He searched for words, wondering why she didn’t just get it over with. “I’m tired,” he answered, finally. He wanted to say more, but couldn’t think of anything else. Those two words about summed it up.

“What were you doing?”

Another surprise, and another blink. Why hadn’t she fired yet? “Digging,” Ethan answered, his voice flat. At the blank stare he received from her in response, he elaborated. “Making a grave,” he said. “For my teammates.”

She kept staring at him for another long moment. Any second now, he thought. Those guns shoot so fast, I won’t even have time to see the muzzle flash.

But even as he watched, the gun was lowered. It shrank and snapped shut, retracting into the compact form used for traveling. The Galatean slid it behind the small of her back, snapping it into place on her body.

“Continue,” she said, quietly.

Ethan stared at her. He quickly forced down the glimmer of hope he’d felt when she lowered her weapon. Galateans didn’t think like humans. She probably just wanted something to watch while she organized her thoughts, wanted one more story to throw in her memory bank before she took him out. Besides, it wasn’t like she needed the gun. Even at this distance, she could reach him all too quickly.

He took his eyes off her for a moment, glancing down at the hole he’d dug. It looked deep enough. Indeed, he’d been about to call it quits, just before he’d seen her.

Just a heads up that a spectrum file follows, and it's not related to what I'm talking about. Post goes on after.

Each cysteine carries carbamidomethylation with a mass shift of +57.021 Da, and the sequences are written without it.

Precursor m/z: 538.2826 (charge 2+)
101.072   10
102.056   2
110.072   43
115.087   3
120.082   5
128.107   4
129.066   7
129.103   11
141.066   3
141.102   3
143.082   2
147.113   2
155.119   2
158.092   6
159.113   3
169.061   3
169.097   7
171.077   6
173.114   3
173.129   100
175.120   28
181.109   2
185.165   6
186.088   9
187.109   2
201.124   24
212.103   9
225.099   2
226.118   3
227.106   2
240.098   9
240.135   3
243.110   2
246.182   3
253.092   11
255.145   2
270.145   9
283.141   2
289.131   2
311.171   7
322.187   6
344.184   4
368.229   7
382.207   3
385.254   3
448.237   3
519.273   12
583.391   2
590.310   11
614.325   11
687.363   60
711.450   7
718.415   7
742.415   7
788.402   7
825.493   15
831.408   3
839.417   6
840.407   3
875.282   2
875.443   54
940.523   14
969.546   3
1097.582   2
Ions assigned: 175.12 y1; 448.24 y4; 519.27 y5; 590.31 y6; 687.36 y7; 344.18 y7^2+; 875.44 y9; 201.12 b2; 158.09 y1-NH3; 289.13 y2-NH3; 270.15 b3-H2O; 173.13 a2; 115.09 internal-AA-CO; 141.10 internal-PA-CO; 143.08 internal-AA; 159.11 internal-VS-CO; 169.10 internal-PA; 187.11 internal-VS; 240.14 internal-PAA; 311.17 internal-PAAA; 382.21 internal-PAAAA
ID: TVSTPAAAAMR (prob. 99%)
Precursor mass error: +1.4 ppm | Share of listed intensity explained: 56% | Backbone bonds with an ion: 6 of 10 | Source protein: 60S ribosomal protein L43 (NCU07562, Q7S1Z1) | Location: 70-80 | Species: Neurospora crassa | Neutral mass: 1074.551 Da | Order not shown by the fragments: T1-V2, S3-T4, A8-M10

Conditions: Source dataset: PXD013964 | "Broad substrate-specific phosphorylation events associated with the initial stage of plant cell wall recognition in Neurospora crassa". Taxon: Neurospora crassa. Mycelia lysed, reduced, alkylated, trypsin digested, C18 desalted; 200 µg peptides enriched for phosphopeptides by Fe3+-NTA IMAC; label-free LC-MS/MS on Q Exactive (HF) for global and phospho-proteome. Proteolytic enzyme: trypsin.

He reached into a pocket of his field kit. Metal jangled, and his hand re-emerged, clutching a half-dozen sets of dog tags. Some of them were charred black, others outright melted, rendered into nothing more than metallic lumps. They had still fared better than their owners, who had been blasted into ash by the spectacular heat of the missile strike that had ended the battle.

Ethan had been lucky so far. When the first strike of missiles had fallen, he’d happened to be behind a rock, which had protected him from most of the blast. Then he’d managed to find a hole to crawl in and seal off before the coup de grace strike had come. Over his radio, he’d heard the rest of his team dying. Counting his squad and the others that had been here, there had been over thirty other men out on the battlefield, and not one of them had been able to make it to cover in time. These six dog tags were all he’d been able to find, pulling them from what was left of the soldiers’ bodies as he’d limped away from the baked and radioactive battlefield. Looking at the tags now, Ethan’s eye caught the lieutenant’s tag. The el-tee had been a jerk; Ethan was pretty sure they were bred that way. But he’d been a nice enough guy. He hadn’t deserved this. None of them had. Ethan clenched his fist around the tags; if the boys were getting an officer to take them down to hell, their lieutenant would be good company. But they should have had their sergeant. The one who watched over them, the one who made sure the lieutenant’s “tactics” didn’t get them all killed. The one who’d been screaming at them as the missiles fell, telling them to find a rock, a hole, anything that could keep them safe. Instead, their sarge was burying the bits of them that hadn’t melted.

He opened his fist over the hole, dropping the dog tags down into it. They flopped unceremoniously onto the bottom, with one last clink of metal.

“Is that all?”

Ethan looked up, back to the Galatean. She hadn’t moved yet, still standing on a rock a dozen meters from him. He swallowed and answered.